In 2013, Uruguay became the first country to officially legalize weed. This South American nation on the Atlantic coast nestled between Argentina and Brazil made headlines four years ago. But getting from there to here has been a lengthy process. Official sales of legal weed in Uruguay finally started in July after four years of laws in the making.

Although weed in Uruguay has been federally legal to possess since 1974, it was illegal to produce or purchase it. This has changed for Uruguay residents. Laws however, are far removed from what they are in Colorado.

Tourists flocking to Uruguay for a weed vacation won’t find the same scene of Colorado whatsoever. In fact, to buy weed legally in Uruguay, a person must have proof of residency…for at least two years. Registration must be done with the government, and sales are tracked with a person’s fingerprint.

What Legal Weed in Uruguay Looks Like

People who purchase legal weed in Uruguay are limited to 40 grams a month. If a person hits their limited supply, buyers beware. Go over 40 grams and you’re flagged for treatment or monitored to make sure you’re not selling on the black market.

Residents are allowed to grow up to six plants at home. Once, of course, they are registered with the government. Yields however, cannot exceed 17 ounces. People can start their own cannabis clubs though. These cannabis clubs can contain a maximum of 45 members, who can collectively grow 99 plants. Members can then withdrawal up to 40 grams each month.

Legal weed, which will only be sold in dispensaries, costs $1.30 a gram. On the street, a gram will cost you $3. Prices are set below black-market rates for a reason. Officials believe it cuts down on black-market activity and takes the power away from the cartels.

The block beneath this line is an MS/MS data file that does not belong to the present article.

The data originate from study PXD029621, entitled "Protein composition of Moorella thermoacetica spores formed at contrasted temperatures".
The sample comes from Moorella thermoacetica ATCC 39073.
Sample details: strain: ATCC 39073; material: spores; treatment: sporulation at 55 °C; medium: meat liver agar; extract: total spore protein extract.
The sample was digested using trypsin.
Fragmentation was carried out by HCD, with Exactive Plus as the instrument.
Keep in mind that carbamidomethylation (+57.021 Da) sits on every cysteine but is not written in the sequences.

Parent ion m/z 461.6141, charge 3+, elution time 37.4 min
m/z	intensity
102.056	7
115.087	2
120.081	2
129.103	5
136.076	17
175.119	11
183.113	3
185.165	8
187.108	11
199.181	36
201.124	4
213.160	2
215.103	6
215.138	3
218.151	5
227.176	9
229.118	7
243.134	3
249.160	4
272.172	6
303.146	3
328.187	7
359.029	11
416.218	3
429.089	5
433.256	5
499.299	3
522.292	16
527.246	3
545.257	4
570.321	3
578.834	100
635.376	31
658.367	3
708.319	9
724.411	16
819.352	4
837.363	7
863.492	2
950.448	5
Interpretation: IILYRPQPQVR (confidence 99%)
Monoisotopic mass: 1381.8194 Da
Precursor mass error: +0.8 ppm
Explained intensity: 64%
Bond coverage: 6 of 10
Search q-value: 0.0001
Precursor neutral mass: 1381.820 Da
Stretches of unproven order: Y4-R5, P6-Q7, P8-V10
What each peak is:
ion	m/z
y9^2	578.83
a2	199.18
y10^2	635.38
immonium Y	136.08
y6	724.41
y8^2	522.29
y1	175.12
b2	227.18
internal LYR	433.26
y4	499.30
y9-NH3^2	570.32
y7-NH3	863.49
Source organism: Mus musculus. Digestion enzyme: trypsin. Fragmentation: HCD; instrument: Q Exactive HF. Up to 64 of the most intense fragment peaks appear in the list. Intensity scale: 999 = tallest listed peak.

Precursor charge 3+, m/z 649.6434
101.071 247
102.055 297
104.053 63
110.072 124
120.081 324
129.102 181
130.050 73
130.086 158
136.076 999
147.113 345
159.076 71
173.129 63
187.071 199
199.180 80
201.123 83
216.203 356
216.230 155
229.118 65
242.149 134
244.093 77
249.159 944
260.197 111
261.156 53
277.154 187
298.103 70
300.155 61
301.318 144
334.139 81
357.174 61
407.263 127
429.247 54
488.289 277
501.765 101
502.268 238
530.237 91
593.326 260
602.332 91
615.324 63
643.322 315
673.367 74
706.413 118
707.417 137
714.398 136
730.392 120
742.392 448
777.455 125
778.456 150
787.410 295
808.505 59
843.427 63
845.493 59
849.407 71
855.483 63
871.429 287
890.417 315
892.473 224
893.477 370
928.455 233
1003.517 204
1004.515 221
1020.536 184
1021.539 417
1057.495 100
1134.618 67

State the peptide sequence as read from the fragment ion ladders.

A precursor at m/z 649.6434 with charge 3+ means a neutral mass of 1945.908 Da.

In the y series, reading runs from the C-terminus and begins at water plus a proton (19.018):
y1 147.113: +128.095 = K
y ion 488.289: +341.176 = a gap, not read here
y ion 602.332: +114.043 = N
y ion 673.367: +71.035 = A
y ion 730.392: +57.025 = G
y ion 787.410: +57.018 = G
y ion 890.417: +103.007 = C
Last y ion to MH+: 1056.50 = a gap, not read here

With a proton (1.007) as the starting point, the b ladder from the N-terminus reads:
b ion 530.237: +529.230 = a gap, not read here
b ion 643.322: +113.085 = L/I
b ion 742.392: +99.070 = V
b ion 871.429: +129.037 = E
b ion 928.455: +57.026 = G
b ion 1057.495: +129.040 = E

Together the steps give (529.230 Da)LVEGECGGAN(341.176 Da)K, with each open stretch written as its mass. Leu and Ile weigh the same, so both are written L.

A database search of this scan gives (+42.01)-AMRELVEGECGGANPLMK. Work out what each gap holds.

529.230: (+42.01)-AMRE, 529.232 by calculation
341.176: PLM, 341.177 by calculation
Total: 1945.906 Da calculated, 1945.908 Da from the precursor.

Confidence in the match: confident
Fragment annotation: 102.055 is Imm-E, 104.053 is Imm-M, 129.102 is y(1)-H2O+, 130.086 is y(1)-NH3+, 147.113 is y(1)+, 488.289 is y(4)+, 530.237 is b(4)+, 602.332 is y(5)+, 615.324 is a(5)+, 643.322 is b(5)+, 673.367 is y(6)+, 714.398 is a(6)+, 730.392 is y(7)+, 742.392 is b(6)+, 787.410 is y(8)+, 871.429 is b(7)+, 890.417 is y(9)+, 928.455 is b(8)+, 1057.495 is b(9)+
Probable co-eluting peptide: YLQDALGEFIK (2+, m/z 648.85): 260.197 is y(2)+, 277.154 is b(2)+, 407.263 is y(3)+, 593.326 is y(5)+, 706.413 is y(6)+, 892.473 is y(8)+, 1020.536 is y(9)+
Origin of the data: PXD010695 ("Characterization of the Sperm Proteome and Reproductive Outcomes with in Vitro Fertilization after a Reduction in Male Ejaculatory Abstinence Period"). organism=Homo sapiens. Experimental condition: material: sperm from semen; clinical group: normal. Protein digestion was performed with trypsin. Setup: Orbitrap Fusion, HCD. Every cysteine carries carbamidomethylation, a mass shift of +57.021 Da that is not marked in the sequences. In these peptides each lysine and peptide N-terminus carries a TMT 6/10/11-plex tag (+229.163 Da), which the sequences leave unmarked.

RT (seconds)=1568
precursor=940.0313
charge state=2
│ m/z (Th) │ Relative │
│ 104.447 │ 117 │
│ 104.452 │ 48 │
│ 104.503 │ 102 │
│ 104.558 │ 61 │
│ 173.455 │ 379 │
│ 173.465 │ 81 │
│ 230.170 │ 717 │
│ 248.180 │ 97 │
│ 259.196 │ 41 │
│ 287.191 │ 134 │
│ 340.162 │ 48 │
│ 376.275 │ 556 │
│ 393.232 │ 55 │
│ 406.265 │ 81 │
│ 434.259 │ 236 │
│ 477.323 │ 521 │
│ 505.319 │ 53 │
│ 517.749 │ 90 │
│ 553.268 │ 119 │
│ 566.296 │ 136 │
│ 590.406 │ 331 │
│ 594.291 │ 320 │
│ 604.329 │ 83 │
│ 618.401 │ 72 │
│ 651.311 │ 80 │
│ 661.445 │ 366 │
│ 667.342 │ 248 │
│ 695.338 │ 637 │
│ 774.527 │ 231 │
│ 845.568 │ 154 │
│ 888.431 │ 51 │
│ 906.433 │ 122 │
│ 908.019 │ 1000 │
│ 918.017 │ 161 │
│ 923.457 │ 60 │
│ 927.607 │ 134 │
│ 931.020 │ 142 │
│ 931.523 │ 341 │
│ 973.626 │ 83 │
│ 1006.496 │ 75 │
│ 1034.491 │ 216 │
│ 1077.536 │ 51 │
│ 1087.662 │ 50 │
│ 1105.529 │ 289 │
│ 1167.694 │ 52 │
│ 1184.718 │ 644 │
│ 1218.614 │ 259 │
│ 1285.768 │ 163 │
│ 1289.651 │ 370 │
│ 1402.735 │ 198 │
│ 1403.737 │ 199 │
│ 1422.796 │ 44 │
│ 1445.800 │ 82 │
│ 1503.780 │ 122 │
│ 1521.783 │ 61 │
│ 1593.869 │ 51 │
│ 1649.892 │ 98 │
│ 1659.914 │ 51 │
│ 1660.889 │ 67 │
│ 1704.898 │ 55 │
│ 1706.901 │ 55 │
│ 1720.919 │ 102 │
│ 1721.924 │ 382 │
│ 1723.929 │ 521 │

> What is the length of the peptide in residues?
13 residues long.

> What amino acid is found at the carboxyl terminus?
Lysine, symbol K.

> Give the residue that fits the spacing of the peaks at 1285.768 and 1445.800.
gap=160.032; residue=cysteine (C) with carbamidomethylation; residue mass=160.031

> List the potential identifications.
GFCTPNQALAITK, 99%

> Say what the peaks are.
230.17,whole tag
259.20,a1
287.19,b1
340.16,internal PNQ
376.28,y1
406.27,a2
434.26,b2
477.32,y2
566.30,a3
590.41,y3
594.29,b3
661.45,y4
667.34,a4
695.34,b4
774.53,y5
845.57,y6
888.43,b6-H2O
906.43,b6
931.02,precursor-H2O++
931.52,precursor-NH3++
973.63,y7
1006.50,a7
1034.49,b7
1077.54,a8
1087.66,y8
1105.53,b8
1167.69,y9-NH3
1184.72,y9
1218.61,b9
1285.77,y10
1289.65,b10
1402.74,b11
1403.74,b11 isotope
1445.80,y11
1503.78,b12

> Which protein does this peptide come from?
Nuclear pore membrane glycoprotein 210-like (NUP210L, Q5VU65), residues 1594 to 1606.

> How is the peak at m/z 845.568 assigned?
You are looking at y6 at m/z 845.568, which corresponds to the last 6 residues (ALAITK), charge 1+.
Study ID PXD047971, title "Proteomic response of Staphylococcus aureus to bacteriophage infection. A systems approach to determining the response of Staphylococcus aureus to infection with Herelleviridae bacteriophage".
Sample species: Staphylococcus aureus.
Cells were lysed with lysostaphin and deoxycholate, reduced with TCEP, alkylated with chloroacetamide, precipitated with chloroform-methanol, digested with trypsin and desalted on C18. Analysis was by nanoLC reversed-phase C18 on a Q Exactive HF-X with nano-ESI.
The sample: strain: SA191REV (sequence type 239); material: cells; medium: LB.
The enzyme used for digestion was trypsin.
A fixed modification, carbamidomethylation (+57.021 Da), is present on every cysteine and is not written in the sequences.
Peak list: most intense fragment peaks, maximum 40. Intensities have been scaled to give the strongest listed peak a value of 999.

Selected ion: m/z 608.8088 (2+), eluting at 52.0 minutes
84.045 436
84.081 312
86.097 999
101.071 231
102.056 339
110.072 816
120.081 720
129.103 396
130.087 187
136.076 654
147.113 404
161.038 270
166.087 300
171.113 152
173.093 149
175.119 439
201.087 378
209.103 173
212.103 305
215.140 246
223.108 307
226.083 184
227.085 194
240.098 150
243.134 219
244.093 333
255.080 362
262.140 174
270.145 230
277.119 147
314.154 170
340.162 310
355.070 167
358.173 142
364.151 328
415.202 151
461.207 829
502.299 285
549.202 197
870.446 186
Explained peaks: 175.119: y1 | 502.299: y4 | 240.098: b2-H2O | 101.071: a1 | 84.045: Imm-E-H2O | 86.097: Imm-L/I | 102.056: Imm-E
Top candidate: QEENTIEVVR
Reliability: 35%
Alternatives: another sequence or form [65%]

Not Everyone is Pleased with Uruguay’s Legal Weed Laws

While several stoners in Uruguay are rejoicing, not everyone is happy with the implemented changes.  Take Daniel Vidart, 96-year-old author and long-time marijuana activist, for example. “This law actually stigmatizes marijuana more than it legalizes it.”

Vidart, who is a personal friend of former Uruguay President Jose “Pepe” Mujica, expresses his opinion of federal registration. “Why,” he asks, “should there be a registry of marijuana consumers and not one of alcohol consumers? Alcohol is a much deadlier drug. This law continues considering that marijuana smokers are so dangerous that they need to be counted by the government. And a registry is more or less safe as long as you have a democratic government, but it could become a weapon against consumers should the political mood change.”

When sales began in July, there were 16 registered pharmacies set to sell legal weed in Uruguay. At this time there were only about 5,000 registered users…out of a population of 3.5 million people.

As the first country to fully legalize legal weed, it seems like Uruguay still has some learning to do. Some people are pleased, but others believe policy is too strict. And that government control is too tight. All opinions aside, one thing holds true. Uruguay is still the first country where both medical and recreational weed are 100 percent legal.

What’s your opinion on the status of legal weed in Uruguay? Do you think the government should have so much control over sales and consumption? Or do you believe that as long as they’re doing it, at least they’re doing something right? We’d love to hear about it in the comments below.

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